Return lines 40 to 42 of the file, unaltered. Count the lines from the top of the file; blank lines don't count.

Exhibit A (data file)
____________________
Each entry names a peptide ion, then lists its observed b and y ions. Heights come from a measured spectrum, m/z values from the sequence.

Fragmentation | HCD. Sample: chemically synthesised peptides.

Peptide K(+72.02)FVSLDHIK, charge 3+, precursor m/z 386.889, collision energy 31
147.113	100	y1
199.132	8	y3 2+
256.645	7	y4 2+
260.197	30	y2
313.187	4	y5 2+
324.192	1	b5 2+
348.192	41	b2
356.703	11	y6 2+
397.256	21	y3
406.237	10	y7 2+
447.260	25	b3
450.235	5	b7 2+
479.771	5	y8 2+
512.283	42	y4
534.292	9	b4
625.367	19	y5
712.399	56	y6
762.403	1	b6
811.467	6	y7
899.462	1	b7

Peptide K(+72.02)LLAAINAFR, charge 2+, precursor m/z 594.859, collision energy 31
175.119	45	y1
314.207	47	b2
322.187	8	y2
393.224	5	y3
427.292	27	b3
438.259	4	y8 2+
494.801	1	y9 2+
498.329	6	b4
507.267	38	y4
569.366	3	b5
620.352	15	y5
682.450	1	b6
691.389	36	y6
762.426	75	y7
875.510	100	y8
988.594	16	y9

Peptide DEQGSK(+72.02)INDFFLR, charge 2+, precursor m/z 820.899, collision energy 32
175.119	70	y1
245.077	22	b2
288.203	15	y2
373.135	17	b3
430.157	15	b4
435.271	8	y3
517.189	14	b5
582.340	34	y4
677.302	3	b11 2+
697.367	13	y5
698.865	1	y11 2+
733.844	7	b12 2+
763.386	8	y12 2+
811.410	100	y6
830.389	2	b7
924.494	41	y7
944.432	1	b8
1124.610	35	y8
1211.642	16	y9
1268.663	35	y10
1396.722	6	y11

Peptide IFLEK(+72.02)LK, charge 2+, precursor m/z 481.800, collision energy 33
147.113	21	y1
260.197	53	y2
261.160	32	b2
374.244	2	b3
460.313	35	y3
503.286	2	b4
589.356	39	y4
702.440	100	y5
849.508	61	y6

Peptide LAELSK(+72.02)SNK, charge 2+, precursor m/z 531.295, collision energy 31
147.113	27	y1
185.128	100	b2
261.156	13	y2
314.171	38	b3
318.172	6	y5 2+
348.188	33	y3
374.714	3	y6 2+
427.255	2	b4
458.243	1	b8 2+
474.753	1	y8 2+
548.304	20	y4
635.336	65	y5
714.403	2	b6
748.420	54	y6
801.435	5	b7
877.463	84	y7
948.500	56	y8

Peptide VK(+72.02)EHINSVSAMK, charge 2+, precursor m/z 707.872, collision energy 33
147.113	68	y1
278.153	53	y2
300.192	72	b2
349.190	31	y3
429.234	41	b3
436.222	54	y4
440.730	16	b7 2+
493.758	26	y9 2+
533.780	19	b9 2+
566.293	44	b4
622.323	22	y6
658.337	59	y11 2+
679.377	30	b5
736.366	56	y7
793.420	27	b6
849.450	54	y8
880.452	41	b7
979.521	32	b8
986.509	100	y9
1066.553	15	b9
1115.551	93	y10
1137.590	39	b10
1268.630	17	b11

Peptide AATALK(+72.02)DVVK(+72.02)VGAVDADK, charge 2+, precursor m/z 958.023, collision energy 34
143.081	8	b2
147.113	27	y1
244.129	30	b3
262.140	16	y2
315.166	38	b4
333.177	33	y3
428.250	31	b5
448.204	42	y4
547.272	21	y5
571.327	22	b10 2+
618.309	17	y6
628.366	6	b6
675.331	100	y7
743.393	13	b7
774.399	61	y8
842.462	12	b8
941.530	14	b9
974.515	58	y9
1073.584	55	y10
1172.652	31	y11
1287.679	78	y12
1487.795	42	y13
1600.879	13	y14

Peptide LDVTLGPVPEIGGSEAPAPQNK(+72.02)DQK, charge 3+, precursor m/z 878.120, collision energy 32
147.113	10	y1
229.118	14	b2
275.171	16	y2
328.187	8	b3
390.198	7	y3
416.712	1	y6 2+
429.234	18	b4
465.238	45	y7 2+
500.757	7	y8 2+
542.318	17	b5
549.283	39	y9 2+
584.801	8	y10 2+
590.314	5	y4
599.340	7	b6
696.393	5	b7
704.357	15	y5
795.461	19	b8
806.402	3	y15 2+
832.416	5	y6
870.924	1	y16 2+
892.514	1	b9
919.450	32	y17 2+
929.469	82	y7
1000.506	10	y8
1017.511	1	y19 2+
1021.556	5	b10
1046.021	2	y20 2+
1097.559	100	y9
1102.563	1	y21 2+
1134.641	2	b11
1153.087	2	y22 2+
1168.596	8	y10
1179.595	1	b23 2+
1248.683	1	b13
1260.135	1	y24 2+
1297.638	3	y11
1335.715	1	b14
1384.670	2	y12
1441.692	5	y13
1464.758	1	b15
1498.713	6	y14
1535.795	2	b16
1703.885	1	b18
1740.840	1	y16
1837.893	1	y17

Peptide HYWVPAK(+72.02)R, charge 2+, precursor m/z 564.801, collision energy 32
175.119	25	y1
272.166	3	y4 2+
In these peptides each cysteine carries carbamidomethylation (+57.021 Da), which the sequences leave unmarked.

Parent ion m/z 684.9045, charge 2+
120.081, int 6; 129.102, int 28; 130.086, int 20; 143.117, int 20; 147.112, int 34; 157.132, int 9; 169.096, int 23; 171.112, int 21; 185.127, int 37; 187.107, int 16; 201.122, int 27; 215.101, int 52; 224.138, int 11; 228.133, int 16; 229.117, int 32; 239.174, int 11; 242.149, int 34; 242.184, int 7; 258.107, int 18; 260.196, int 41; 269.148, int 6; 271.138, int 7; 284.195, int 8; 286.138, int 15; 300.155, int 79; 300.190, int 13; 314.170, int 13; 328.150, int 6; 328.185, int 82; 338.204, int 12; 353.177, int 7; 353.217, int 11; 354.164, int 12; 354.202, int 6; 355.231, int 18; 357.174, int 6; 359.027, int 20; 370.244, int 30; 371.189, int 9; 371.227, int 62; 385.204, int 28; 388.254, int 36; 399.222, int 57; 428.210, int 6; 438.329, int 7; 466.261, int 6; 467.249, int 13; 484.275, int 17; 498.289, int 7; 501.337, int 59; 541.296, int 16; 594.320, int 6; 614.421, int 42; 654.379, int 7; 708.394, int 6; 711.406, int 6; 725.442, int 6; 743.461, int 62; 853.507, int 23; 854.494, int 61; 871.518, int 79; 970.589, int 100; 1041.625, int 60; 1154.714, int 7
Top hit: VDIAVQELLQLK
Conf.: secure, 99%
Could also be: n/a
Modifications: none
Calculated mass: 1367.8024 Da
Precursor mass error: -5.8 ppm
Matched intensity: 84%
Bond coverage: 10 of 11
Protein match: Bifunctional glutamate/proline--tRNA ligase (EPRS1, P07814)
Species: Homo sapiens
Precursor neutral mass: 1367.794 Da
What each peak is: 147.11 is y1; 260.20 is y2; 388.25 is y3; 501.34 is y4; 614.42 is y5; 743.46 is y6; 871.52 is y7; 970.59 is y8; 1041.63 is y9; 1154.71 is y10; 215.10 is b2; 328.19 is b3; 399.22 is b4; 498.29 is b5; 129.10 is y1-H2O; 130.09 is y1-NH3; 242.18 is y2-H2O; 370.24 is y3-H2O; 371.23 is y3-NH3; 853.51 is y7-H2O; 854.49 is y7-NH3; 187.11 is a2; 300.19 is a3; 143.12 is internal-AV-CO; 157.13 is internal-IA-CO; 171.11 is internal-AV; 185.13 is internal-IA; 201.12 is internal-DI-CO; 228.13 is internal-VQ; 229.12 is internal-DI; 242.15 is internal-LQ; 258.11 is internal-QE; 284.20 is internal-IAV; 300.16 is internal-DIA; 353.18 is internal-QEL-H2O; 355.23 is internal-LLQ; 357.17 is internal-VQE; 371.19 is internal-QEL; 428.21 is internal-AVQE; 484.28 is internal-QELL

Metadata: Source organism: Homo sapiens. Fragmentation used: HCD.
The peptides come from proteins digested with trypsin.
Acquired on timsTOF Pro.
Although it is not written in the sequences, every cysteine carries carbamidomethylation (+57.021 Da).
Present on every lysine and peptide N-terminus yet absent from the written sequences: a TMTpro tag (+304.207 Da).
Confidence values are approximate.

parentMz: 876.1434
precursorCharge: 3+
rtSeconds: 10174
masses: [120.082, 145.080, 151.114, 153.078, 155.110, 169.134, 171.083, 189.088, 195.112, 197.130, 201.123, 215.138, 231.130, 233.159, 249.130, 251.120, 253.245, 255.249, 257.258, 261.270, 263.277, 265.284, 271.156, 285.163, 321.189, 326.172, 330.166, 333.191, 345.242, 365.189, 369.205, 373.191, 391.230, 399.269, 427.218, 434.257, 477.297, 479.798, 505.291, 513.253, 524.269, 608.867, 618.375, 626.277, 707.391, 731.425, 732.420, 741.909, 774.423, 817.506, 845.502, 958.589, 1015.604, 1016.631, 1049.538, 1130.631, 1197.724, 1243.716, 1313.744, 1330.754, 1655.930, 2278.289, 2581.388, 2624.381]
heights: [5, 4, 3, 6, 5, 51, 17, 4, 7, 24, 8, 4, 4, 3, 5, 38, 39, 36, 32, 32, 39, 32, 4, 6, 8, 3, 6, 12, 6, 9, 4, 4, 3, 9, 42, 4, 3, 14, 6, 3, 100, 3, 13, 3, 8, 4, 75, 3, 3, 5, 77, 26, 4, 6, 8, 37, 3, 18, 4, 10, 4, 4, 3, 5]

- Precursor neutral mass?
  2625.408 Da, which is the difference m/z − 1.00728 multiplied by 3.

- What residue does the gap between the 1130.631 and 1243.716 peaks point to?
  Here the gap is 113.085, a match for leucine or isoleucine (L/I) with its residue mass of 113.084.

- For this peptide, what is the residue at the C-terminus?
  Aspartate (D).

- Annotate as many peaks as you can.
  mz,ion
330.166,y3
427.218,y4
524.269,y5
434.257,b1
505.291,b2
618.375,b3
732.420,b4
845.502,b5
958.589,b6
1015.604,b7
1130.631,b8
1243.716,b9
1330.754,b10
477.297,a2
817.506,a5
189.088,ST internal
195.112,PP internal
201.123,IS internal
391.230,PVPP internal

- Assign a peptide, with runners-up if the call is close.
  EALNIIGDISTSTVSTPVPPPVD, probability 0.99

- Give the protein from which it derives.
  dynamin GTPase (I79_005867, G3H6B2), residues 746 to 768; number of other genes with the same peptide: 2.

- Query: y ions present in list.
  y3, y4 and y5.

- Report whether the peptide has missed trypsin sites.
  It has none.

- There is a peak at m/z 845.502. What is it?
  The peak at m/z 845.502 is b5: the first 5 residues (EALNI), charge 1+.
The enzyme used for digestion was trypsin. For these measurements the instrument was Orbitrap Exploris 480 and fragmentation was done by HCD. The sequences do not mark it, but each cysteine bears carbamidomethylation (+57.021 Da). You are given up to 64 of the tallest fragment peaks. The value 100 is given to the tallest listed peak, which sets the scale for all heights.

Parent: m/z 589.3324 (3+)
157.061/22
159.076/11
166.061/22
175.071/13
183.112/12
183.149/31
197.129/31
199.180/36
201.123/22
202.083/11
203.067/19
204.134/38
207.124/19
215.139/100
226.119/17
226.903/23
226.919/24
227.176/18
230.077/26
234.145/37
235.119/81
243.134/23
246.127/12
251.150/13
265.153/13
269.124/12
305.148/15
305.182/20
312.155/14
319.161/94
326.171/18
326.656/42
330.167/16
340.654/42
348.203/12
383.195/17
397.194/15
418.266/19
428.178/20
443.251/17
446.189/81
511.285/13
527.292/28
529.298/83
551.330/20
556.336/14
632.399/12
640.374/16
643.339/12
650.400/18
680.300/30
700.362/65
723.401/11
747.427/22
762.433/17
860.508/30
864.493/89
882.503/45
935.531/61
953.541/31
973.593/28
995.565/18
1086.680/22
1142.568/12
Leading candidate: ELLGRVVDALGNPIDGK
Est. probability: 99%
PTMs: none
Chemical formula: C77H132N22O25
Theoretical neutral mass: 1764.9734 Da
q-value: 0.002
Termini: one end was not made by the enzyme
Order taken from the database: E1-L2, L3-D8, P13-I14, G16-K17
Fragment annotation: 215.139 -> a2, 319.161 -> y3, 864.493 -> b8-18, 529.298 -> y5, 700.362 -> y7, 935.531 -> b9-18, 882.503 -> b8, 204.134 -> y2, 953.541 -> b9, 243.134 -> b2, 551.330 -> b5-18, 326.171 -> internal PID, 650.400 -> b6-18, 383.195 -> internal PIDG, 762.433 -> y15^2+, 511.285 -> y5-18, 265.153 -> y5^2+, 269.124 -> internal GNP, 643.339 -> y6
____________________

988.594	16	y9

Peptide DEQGSK(+72.02)INDFFLR, charge 2+, precursor m/z 820.899, collision energy 32
175.119	70	y1